Why Making Mistakes Is Good; Part One

People make mistakes, so characters should make mistakes.  If a character hasn’t made a mistake or suffered a misinterpretation, then I feel as though the writer is missing an opportunity.  Mistakes help credibility, and misinterpretation begins with perception.  When two people interact, they might make assumptions about each other’s body language as well as their words.  People communicate a great deal with their body language, and it’s a great tool for a writer to show and not tell, and for a character to get the wrong idea about someone else because they’re not being looked in the eye.  Without knowing why the other character is doing this, the reader will be inclined to follow your lead with assumptions, unless you want them to know that a mistake is being made, in which case they’ll get caught up in the misunderstanding, having information your main character doesn’t.

When there is a single viewpoint to behold, the other character’s motivation is spoken through the clues of their actions as well as dialogue.  Imagine a duplicitous character: A mistake such a slip-up in conversation, or a contrary action to words (shaking head while saying yes).  Imagine a friendship: A mistake in putting trust in the wrong person, leading to betrayal.  Imagine an athlete or hero: A misinterpretation of what is necessary to achieve a goal or overcome a hurdle, leading to injury of physical self or pride.  Imagine a character failing at a task they’ve poured their whole self into: A mistake made laying blame in those around them.  It can be a pivotal moment in your story, if the mistake or misinterpretation is dramatic enough, or the realisation of a mistake can finish shaping your character to what you planned on them being.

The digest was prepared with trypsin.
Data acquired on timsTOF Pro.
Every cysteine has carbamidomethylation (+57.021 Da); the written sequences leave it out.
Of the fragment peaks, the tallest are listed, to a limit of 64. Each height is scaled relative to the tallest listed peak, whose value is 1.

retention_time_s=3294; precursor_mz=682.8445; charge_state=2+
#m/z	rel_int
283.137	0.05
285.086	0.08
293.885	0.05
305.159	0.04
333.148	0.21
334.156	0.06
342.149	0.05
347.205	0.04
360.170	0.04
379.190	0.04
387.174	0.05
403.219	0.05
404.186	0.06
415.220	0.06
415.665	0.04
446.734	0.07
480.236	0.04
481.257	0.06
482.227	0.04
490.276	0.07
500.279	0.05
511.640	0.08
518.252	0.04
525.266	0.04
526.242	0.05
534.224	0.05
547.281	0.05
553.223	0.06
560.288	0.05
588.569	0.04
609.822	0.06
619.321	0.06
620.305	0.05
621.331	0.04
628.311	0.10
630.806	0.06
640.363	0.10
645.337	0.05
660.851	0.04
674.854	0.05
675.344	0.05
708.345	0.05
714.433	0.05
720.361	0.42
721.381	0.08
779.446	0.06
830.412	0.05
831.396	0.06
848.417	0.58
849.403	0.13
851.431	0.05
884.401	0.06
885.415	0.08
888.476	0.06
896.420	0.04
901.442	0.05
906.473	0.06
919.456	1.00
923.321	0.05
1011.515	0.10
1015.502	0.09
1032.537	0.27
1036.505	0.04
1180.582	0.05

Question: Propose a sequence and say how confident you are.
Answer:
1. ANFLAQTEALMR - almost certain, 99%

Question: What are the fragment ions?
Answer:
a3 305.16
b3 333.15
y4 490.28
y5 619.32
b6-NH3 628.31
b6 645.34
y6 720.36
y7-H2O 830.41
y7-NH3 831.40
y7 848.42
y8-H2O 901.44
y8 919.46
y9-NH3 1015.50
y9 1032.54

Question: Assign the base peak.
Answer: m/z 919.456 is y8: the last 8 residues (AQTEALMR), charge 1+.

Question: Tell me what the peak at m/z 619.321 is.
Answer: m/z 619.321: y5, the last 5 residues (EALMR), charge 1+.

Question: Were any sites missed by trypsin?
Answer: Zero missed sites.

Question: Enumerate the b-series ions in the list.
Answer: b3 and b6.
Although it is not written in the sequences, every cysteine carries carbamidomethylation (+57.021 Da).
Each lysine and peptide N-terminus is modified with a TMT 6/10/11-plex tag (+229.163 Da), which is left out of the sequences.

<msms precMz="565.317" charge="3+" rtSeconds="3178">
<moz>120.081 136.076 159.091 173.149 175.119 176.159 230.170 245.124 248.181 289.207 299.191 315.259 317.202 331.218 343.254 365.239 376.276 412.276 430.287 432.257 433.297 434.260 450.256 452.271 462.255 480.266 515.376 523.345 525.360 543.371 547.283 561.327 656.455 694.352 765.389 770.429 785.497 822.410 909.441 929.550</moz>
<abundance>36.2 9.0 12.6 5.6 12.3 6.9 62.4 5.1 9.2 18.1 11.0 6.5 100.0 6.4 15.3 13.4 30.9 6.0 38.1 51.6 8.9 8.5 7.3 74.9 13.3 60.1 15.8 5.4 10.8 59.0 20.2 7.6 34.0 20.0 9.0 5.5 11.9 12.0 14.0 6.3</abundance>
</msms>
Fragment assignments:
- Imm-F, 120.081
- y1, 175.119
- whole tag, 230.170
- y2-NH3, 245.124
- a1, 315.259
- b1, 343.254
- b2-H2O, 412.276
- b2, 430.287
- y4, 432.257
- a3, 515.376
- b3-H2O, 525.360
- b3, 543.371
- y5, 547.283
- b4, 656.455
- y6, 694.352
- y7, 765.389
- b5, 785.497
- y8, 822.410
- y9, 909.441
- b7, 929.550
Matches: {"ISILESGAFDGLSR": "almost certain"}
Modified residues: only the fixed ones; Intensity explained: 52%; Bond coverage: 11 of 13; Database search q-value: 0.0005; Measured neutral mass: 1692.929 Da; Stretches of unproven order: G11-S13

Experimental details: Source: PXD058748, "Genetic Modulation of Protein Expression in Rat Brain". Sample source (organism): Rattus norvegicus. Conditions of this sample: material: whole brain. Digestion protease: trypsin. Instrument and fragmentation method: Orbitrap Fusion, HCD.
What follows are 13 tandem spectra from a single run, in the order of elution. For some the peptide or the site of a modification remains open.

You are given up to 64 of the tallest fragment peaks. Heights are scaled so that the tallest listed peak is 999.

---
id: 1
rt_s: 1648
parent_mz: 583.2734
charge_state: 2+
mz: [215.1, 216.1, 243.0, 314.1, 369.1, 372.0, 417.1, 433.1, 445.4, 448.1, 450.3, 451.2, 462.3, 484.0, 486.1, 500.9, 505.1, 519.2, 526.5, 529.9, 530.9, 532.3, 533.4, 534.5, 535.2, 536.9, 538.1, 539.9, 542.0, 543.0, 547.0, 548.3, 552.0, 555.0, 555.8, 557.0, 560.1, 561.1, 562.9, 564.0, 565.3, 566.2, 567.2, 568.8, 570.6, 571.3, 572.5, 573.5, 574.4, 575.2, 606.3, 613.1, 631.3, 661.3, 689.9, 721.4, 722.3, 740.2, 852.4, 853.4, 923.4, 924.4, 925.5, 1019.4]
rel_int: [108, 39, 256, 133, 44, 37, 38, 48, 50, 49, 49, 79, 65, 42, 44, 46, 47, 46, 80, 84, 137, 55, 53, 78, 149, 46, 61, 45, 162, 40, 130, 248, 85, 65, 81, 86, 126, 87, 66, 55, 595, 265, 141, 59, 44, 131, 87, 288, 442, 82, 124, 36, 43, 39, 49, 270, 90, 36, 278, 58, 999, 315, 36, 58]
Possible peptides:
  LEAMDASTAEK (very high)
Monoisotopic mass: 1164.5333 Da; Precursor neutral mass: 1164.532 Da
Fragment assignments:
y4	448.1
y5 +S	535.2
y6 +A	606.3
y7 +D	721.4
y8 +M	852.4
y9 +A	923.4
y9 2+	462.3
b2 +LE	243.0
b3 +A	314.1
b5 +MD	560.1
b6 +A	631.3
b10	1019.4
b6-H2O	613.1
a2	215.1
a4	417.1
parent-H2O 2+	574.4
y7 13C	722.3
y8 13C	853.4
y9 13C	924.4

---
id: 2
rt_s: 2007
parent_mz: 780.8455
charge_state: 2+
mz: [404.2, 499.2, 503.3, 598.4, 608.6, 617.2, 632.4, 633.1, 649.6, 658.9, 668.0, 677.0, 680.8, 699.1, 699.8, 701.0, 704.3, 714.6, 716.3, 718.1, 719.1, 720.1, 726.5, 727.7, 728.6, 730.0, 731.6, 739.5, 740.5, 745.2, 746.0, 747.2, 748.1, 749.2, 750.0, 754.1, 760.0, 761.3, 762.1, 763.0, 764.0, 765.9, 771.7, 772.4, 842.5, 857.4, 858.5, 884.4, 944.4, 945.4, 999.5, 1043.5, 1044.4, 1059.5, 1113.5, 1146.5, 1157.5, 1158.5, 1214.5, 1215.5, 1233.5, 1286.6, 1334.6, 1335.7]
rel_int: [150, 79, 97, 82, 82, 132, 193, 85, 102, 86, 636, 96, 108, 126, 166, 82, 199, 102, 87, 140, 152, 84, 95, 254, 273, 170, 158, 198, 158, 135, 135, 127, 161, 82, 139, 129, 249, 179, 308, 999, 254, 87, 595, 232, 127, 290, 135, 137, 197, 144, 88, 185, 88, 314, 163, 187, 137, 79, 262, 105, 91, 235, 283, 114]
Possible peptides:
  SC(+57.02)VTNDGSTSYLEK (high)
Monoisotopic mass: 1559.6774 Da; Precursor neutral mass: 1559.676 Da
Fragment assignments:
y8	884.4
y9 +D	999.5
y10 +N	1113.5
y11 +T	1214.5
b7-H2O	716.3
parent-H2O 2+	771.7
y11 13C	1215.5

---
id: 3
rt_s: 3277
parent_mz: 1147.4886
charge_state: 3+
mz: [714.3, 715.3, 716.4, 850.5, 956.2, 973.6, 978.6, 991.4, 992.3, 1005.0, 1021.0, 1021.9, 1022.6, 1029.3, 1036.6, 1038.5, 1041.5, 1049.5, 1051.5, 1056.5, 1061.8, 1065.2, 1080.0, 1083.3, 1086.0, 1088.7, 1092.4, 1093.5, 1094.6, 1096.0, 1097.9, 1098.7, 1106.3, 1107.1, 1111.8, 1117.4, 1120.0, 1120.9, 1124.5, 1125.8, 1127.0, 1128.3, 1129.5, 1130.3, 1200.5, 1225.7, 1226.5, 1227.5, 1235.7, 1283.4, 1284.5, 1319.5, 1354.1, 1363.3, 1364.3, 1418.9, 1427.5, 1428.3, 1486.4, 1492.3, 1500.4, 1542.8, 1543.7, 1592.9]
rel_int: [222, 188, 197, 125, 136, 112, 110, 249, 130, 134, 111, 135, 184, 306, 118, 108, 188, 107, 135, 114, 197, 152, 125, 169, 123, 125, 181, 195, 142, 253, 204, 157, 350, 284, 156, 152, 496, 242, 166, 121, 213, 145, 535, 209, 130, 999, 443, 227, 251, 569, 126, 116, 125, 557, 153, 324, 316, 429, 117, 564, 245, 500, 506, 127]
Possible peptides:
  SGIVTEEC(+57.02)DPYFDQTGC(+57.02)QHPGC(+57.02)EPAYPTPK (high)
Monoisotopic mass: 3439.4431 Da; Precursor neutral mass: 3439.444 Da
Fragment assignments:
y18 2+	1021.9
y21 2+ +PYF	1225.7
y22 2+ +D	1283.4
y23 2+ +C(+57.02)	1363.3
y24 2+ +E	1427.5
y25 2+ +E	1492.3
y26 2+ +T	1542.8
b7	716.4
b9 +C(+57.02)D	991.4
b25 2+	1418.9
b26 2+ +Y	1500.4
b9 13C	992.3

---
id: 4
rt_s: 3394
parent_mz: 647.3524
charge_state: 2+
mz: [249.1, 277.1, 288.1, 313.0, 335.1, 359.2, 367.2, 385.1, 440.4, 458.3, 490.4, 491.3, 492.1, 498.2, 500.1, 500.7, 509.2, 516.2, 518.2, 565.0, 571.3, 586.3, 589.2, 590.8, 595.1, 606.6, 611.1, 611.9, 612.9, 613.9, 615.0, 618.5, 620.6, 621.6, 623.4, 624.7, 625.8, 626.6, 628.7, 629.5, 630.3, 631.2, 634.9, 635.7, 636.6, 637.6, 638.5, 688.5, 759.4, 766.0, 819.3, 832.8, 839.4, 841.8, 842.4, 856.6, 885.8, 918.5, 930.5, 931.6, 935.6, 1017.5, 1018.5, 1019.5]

Mistakes and misinterpretations are not only a way to lend credibility to your characters, they can also gain sympathy from readers and raise emotional investment.  Everybody’s been there, we’ve all made mistakes.  It’s something most people naturally feel empathy for.  It’s also a fantastic plot device, to strip your character of all they know and having to start again, or forcing them to change a path because they’ve gone in the wrong direction.  Mistakes can be comedic or tragic.  However you look at it, your character will feel more like a real person, and that’s why making mistakes is good.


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